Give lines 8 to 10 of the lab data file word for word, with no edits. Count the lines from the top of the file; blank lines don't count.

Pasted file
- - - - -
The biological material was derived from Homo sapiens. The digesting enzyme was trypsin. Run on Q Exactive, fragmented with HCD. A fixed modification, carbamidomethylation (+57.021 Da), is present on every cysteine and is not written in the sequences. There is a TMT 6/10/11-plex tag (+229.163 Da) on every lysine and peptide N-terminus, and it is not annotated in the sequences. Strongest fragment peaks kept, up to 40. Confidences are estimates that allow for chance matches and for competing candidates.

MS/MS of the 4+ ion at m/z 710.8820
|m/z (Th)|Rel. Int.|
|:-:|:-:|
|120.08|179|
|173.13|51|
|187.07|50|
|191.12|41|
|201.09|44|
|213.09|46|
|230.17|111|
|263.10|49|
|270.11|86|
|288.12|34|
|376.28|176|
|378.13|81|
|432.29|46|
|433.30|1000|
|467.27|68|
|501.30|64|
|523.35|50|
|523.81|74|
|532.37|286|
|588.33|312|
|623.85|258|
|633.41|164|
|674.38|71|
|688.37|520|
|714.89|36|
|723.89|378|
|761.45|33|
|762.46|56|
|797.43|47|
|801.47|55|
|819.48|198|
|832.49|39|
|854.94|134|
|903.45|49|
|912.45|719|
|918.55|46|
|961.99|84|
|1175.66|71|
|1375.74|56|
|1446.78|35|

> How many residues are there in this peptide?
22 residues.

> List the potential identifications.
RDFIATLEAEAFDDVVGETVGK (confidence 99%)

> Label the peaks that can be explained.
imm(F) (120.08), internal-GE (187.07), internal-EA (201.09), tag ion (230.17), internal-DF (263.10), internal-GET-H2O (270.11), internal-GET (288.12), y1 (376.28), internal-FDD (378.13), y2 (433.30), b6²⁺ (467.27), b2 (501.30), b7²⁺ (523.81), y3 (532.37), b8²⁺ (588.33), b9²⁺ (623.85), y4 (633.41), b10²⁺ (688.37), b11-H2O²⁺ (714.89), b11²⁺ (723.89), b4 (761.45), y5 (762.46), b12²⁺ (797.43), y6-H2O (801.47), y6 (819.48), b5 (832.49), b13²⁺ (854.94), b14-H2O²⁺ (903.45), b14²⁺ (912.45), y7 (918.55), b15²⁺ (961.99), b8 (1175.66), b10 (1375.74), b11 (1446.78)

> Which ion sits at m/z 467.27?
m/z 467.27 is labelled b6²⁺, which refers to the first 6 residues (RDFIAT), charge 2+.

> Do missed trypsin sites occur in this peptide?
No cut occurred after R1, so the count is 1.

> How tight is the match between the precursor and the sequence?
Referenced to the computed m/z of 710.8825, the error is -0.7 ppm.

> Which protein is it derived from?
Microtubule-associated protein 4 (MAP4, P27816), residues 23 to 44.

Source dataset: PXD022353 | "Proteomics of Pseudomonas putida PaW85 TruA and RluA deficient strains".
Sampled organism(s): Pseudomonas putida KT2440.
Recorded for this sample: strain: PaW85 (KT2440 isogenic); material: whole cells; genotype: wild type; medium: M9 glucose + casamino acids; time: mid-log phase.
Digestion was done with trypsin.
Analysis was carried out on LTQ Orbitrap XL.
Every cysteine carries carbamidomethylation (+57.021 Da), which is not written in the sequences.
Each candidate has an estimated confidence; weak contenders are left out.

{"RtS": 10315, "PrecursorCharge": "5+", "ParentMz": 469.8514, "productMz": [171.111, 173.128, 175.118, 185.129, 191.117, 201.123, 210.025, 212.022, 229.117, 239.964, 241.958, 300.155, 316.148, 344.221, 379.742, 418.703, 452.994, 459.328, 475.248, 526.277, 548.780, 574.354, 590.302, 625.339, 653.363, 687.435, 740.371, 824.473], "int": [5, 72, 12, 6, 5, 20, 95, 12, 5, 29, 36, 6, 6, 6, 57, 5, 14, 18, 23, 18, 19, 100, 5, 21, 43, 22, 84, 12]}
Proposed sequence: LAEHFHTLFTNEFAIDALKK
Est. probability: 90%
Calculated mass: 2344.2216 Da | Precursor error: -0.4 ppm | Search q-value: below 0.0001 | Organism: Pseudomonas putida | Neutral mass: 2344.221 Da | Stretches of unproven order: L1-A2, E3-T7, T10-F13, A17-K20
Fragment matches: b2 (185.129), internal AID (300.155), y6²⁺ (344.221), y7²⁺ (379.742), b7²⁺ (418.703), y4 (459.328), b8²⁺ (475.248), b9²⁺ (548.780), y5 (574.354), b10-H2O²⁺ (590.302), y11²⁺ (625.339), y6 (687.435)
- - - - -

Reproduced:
|191.12|41|
|201.09|44|
|213.09|46|